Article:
In their evaluation of national efforts during 2010 to achieve a sustainable balance between fishing capacity and fishing opportunities, based on reports submitted by Member States, the Commission concluded that “it will be difficult to eliminate overcapacity in the short term if no changes are made to the current policy”.
The Court of Auditors was particularly scathing in its response to the report. They argued that “the rules under which Member States report are inadequate and lack clarity…with the consequence that it is impossible to derive conclusions regarding fishing capacity”. Previously the Court has identified overcapacity as the key problem for EU fisheries management. Moreover, the Commission concluded that despite commitments to reduce overcapacity, Member States have failed in their obligation to do so. Member States reported a decrease in the number of vessels of 0.96%, coupled with reductions in tonnage and power of 3.8% and 2.5% respectively, however, the Commission criticised these efforts as being “hardly sufficient to compensate an estimated technical progress of 3% per year”.
Reports submitted by Denmark, Estonia and Sweden seem to indicate that their respective ITQ system have led to a concentration of fishing effort on fewer, more efficient vessels. In these cases, the reduction in tonnage and power outweigh the decreases in number of fishing vessels. However, due to the narrow definition of capacity used, we are unable to understand whether fishing capacity, in terms of the number of fish that can be caught by the available vessels, has actually decreased.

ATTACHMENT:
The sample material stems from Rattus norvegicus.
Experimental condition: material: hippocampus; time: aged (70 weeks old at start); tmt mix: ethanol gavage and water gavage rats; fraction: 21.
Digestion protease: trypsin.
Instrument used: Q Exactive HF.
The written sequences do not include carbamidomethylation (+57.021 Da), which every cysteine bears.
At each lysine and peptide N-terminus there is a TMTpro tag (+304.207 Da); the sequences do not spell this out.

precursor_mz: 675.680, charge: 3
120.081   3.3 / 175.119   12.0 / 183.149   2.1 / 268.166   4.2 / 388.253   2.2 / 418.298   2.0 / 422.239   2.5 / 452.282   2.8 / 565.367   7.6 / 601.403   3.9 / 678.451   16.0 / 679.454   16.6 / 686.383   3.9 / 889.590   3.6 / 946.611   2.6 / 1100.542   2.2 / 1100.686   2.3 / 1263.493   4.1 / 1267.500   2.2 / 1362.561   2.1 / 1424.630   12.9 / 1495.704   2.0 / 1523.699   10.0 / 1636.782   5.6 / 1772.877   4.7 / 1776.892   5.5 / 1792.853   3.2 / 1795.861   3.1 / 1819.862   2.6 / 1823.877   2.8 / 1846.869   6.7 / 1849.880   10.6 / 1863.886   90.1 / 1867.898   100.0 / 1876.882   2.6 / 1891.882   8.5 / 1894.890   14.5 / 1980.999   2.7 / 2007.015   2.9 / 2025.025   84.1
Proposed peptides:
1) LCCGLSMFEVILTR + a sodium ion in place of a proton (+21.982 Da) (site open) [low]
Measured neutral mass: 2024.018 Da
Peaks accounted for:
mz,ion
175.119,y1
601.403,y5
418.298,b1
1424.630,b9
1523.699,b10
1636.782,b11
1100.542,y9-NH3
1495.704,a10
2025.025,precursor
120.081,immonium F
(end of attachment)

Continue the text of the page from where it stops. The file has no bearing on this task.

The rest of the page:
The Commission states that it “is difficult to verify whether the engine power is stated correctly” and that the measures used are too static and fail to capture technical progress. This is not an acceptable situation and it is hoped that future reporting addresses these issues under the framework of the new CFP. As the Court of Auditors criticism suggests, using the data to understand whether capacity and fishing opportunities match is not possible.
This report on capacity provides further evidence that Member States are failing to manage European fisheries effectively. Overcapacity has long been identified as one of the key problems driving overfishing, however, subsidies and quotas exceeding scientific advice have kept a bloated fleet in business.
Currently, several capacity regulating measures are already in place in EU fisheries management, namely long-term management plans, the entry-exit system, scrapping schemes and capacity ceilings. However, these measures are quantitative and fail to provide a vision for the type of European fleet we wish to see in the future. A policy of access criteria, which has been pushed to be included in the CFP by NGOs, would use the incentive of quota allocations to provide a structure to shape the fleet in a sustainable direction, without the need for taxpayer funding through subsidies or privatisation.
On a positive note though the General Approach, agreed by a majority of Council members in June, has acknowledged that where overcapacity is identified as a problem, action plans should be put in place to eliminate overcapacity (new GA Art.35). Moreover, the Council agreed to reinstall annual reporting requirements on the development of fishing capacity. These developments followed on from the Rodust (S+D, DE) draft report for the Fisheries Committee (PECH) on the basic regulation, that more stringent capacity evaluations would need to be submitted by Member States in the future. These recommendations are commendable, and it is hoped that future evaluations are specific enough to draw conclusions from.